We next examined the hardness ratio (counts in the 2–10 keV band divided by those between 0.6–2 keV) as a function of 0.6–10 keV count rate for all observations (Fig. 2). The highest hardness ratios correspond to the intervals of low count rate in obs 1, 3, 8, and 9. This behaviour is typical of deep dipping states of dippers. A detailed comparison of Fig. 2 with Fig. 4 from Boirin et al. (2005) shows that indeed obs 1, 3, 8 and 9 occupy the same parameter space in the figure as the deep dipping state of 4U 1323 − 62, while obs 2, 4 and 7 resemble the shallow dipping states and obs 6 the persistent state. We analyse the origin of these states in detail in Sect. 4.1.4.

thumbnail Fig. 2

Hardness ratio (2–10 keV/0.6–2 keV counts) versus 0.6–10 keV EPIC pn count rate for all observations. Data from obs 1 to 3 are shown as filled squares, filled triangles, and filled circles, respectively. Data from obs 4 and 6 to 9 are shown as open squares, open triangles, open circles, crosses and crooked crosses, respectively. Each point corresponds to a binning of 64 s.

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3.2. Light curves from other X-ray missions

To investigate the variability of GX 13 + 1 further, we extracted from the High Energy Astrophysics Science Archive Research Center (HEASARC) light curves from previous GX 13 + 1 X-ray observations with the maximum time resolution available. We did not perform a systematic search of dips in all GX 13 + 1 archival observations. Instead, we looked for the signature of dipping episodes in observations where a “bi-modal” behaviour of the count rate with hardness ratio had been reported in the literature (Stella et al. 1985; Schnerr et al. 2003). Our goal was to determine if dipping behaviour may not have been recognized in previous observations of GX 13 + 1 and to see if such dipping behaviour, if existent, is associated with a certain state of the source.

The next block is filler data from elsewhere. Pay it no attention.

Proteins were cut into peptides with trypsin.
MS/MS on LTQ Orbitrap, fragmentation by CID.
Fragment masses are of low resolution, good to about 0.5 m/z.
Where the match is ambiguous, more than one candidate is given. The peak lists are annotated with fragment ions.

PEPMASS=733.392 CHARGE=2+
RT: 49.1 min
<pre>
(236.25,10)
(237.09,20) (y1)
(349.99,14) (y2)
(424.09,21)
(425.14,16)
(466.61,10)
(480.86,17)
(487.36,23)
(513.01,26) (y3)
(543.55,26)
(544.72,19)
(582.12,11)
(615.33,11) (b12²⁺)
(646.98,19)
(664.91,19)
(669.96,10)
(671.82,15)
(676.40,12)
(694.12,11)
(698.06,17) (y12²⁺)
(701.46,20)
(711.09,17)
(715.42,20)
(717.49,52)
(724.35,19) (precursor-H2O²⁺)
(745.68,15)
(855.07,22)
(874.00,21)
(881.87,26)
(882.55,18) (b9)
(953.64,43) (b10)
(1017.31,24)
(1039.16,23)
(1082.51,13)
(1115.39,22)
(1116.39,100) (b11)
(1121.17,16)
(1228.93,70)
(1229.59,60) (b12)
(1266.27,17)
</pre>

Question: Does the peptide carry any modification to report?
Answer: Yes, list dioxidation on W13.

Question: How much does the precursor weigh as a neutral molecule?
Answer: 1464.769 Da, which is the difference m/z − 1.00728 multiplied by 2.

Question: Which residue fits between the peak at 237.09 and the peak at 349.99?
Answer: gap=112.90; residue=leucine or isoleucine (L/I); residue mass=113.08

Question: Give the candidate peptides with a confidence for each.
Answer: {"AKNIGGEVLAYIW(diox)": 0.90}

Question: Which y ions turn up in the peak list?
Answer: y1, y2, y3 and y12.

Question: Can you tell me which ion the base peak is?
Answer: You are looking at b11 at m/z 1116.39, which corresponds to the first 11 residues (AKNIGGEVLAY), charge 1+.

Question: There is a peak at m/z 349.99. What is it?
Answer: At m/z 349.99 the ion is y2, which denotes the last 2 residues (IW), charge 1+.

Details on the observations of GX 13 + 1 from archival X-ray observations that may show dipping behaviour are given in Table 2. The light curve corresponding to the RXTE observation is shown in Fig. 3. The light curve from the EXOSAT archival observation is shown in Fig. 1 from Stella et al. (1985). In both observations a decrease of count rate is visible, which is more pronounced in the soft band. The decrease in the 1–4 keV EXOSAT (2–4 keV RXTE) light curves is ~ 25–30% and is accompanied by spectral hardening.

Table 2

X-ray archival observations of GX 13 + 1 with potential dip states.

thumbnail Fig. 3

2–4 keV (middle) and 4–9 keV (bottom) RXTE PCA background-subtracted light curves for an archival GX 13 + 1 observation with a binning of 16 s. Top: hardness ratio (counts in the 4–9 keV band divided by those between 2–4 keV) for the RXTE PCA light curves shown in the middle and bottom panels.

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Finally we examined the GX 13 + 1 RXTE All-Sky Monitor (ASM) 1.5–12 keV light curves, which span more than 13 years and have a time resolution of 96 s to search for any characteristic signature at the time of appearance of the dips. We corrected the ASM light curves to the solar system barycentre using the FTOOL task faxbary and folded the light curves into segments between 0.1 and 24 days duration, but clear dipping activity was not detected. A modulation of the ASM data has already been extensively searched for and it is reported in the literature (Corbet 2003; Corbet et al. 2010). Therefore, we did not look further for periodic behaviour in the ASM data.